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Colin Wills

c. 1940s
Max Dupain OBE

gelatin silver photograph on paper (image: 37.9 cm x 29.2 cm, sheet: 39.3 cm x 31.5 cm)

Colin Wills (1906–1965), journalist and author, was born in Toowoomba, Queensland and grew up in Sydney. His father Frederick Charles Wills was a photographer and cinematographer. At sixteen, Colin became a jackeroo for several years, during which he wrote stories and poetry. His first poem was published in Vision in 1924. For the next fifteen years he worked as a journalist for the Daily Guardian, Smith's Weekly and the Daily Telegraph, as well as radio journalism and newsreel commentary. He moved to England in 1939, where he continued to work as a journalist. As a war correspondent for the BBC during the Second World War, he reported on the D-Day landing at Normandy and the Belsen concentration camp when it was liberated in 1945. Wills published a book of poetry, Rhymes of Sydney (1933), and three non-fiction books, White Traveller in Black Africa (1951), Who Killed Kenya? (1953) and Australian Passport (1953).

Gift of Danina Dupain Anderson 2021. Donated through the Australian Government's Cultural Gifts Program.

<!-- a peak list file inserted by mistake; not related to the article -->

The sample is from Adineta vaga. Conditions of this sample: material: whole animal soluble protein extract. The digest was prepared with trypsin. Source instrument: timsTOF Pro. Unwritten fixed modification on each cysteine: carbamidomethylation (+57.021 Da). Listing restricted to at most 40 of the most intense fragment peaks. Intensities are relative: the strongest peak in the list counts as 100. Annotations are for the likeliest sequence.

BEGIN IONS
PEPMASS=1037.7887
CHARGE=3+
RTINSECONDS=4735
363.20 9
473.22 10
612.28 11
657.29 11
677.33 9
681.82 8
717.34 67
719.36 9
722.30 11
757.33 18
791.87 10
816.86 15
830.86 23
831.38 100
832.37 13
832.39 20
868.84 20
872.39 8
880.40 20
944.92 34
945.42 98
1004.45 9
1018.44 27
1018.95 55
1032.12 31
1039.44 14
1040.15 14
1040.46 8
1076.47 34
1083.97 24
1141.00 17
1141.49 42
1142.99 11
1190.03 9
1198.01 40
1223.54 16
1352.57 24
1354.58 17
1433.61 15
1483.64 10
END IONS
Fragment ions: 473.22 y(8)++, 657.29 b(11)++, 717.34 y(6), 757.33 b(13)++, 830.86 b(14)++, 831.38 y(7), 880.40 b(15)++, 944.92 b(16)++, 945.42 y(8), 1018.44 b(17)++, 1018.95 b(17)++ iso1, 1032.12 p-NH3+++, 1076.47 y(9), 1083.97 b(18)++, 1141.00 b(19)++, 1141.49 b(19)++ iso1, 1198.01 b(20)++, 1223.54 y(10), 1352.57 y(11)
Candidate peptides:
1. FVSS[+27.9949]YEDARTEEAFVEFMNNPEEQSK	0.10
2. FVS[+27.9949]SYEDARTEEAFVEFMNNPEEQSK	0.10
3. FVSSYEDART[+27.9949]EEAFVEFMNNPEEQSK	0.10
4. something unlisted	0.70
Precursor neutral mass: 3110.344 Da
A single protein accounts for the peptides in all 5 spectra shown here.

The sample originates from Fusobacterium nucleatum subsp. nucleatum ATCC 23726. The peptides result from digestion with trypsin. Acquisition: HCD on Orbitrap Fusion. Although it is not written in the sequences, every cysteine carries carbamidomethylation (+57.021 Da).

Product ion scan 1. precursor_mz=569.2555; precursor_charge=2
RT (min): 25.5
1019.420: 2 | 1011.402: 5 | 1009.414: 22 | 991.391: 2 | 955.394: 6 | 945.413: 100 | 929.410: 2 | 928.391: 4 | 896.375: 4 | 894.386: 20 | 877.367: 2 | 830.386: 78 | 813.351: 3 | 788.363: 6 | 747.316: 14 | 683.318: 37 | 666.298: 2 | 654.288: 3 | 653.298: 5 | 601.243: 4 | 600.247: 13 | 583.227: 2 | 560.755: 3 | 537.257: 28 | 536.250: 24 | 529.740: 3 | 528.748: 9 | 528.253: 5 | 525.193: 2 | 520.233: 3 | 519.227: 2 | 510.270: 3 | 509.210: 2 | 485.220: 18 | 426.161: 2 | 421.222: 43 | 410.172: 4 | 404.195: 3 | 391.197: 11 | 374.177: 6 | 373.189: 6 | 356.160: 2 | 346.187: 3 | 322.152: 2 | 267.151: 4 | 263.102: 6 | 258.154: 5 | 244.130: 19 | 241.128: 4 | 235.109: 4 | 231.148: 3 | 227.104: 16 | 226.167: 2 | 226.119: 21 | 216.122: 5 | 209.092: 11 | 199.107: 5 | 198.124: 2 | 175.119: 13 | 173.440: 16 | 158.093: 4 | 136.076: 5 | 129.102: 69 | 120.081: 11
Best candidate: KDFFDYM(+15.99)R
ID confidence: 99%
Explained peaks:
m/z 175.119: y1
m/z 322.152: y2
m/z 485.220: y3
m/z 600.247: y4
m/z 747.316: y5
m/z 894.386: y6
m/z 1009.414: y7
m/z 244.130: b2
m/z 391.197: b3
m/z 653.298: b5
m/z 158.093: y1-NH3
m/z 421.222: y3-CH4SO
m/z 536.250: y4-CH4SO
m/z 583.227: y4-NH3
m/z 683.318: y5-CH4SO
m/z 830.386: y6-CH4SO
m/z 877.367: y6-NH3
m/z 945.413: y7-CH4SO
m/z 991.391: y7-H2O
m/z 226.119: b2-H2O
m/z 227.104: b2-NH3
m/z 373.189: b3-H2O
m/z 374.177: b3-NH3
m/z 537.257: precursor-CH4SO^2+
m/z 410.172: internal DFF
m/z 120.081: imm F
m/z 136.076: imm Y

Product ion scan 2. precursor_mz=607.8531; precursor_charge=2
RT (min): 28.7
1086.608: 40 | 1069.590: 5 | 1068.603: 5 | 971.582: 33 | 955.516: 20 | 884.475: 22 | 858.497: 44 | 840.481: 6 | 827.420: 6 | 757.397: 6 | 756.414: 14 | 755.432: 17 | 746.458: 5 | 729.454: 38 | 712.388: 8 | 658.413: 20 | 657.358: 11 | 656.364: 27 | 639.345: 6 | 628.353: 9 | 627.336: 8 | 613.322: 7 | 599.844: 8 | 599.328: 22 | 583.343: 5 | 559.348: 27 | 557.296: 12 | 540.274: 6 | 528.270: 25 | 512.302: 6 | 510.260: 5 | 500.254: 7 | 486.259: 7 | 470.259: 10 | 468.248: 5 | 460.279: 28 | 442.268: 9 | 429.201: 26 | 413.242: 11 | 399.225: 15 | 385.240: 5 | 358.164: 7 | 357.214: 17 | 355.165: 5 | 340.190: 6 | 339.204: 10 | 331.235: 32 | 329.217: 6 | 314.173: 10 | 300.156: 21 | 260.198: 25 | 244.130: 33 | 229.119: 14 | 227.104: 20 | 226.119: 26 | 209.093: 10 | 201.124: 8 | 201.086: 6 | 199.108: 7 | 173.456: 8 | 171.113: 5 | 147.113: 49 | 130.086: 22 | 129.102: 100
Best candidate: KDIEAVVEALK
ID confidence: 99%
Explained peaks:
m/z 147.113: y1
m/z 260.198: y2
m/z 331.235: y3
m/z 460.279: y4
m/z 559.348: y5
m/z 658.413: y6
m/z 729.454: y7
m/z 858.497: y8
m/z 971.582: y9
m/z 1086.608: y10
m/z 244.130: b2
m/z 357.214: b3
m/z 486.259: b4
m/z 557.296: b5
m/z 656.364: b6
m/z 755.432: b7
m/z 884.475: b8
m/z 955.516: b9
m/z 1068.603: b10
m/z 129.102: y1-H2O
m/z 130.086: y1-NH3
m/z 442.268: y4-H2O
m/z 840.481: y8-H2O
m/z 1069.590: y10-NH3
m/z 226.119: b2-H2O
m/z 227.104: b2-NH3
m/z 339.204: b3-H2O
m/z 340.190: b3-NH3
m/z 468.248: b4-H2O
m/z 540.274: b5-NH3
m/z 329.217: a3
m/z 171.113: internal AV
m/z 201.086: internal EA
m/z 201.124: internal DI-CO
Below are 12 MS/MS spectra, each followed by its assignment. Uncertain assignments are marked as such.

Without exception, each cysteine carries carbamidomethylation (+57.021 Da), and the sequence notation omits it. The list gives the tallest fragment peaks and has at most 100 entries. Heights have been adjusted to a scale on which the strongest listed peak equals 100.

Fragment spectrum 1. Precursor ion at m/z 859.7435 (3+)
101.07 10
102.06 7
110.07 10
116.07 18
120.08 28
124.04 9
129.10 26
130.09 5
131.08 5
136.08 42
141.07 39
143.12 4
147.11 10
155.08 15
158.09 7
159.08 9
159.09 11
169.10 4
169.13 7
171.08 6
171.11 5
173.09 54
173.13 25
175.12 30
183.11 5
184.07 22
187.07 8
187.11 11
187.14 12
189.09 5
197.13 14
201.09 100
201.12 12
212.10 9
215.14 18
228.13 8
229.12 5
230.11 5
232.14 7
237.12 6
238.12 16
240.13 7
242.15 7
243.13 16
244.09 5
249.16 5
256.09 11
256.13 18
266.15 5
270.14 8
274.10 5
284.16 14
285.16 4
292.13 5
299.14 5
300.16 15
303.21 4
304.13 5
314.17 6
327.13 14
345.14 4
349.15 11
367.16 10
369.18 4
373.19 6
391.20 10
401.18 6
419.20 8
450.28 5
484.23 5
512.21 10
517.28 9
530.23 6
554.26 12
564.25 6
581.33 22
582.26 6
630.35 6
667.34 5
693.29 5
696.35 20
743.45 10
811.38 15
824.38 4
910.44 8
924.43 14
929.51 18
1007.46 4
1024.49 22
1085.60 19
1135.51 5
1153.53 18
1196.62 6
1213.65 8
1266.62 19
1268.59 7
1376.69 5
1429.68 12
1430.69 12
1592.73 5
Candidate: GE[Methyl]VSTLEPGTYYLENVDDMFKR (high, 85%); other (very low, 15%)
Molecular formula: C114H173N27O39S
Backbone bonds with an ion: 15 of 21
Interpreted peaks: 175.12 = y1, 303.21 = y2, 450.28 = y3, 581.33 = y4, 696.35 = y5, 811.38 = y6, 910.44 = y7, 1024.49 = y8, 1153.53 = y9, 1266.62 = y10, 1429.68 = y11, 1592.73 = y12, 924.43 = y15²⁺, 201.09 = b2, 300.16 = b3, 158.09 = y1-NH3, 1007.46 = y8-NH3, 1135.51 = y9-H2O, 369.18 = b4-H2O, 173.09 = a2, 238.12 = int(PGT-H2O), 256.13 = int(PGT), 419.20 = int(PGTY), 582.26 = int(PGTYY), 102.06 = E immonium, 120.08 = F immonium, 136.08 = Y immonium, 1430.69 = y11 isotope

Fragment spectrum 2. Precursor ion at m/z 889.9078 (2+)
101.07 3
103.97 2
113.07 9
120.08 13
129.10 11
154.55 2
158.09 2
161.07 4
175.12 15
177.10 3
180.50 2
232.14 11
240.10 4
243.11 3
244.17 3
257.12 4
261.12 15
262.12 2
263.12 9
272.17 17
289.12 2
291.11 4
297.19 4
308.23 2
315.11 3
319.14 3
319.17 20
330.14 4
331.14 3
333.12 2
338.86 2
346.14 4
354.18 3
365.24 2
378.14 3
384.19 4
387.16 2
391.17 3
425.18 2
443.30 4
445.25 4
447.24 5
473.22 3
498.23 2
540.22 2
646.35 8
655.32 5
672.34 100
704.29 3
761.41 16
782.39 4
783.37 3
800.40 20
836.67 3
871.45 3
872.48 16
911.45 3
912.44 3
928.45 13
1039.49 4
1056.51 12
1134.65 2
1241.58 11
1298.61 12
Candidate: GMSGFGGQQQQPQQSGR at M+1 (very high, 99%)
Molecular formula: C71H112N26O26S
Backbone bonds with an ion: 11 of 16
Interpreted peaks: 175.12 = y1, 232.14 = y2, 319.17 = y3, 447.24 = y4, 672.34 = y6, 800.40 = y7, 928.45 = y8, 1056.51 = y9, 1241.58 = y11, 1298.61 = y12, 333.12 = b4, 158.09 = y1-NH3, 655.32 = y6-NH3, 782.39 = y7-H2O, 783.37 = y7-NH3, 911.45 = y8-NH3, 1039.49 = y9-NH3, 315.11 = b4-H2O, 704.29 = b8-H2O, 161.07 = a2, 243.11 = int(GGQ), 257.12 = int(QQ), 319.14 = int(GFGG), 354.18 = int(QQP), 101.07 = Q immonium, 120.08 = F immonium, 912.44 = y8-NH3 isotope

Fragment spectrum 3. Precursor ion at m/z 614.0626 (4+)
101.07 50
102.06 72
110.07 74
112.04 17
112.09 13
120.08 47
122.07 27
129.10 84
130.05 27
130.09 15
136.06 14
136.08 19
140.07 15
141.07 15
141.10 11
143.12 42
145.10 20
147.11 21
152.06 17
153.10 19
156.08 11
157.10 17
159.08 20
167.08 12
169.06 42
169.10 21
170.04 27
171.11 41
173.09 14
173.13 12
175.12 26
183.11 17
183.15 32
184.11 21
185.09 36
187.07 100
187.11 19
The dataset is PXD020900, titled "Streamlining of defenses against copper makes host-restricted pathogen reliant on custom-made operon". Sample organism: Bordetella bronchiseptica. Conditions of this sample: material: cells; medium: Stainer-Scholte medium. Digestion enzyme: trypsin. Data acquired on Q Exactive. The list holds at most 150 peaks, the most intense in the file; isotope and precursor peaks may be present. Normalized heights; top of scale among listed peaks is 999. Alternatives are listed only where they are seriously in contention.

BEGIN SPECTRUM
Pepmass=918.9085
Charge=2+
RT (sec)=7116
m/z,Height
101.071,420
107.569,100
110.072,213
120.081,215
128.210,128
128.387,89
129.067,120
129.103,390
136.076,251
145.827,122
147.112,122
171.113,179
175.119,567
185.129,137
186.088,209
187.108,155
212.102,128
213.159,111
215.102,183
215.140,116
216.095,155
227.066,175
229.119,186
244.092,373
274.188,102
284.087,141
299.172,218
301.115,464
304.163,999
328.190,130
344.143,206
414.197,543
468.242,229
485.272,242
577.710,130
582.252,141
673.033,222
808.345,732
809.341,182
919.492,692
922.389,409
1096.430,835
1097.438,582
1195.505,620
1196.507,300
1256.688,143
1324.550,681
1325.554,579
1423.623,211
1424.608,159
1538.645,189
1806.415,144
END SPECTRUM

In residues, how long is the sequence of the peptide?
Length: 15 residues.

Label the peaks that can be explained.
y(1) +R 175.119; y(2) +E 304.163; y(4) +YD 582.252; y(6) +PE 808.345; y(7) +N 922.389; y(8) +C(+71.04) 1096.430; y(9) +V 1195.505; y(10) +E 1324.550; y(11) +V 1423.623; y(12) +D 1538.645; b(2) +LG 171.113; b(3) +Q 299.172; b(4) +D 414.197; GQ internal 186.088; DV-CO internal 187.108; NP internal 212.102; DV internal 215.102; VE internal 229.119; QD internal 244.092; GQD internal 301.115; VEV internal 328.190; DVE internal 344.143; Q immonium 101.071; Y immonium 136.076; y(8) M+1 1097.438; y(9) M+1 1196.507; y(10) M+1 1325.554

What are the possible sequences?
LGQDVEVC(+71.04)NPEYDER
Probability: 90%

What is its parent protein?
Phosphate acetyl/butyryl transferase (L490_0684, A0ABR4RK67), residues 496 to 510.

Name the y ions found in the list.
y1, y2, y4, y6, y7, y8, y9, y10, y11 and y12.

The National Portrait Gallery respects the artistic and intellectual property rights of others. Works of art from the collection are reproduced as per the Australian Copyright Act 1968 (Cth). The use of images of works from the collection may be restricted under the Act. Requests for a reproduction of a work of art can be made through a Reproduction request. For further information please contact NPG Copyright.

Artist and subject

Max Dupain OBE (age 29 in 1940)

Colin Wills (age 34 in 1940)

Subject professions

Media and communications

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The National Portrait Gallery acknowledges the Traditional Custodians of Country throughout Australia and recognises the continuing connection to lands, waters and communities. We pay our respect to Aboriginal and Torres Strait Islander cultures and to Elders past and present. We respectfully advise that this site includes works by, images of, names of, voices of and references to deceased people.

This website comprises and contains copyrighted materials and works. Copyright in all materials and/or works comprising or contained within this website remains with the National Portrait Gallery and other copyright owners as specified.

The National Portrait Gallery respects the artistic and intellectual property rights of others. The use of images of works of art reproduced on this website and all other content may be restricted under the Australian Copyright Act 1968 (Cth). Requests for a reproduction of a work of art or other content can be made through a Reproduction request. For further information please contact NPG Copyright.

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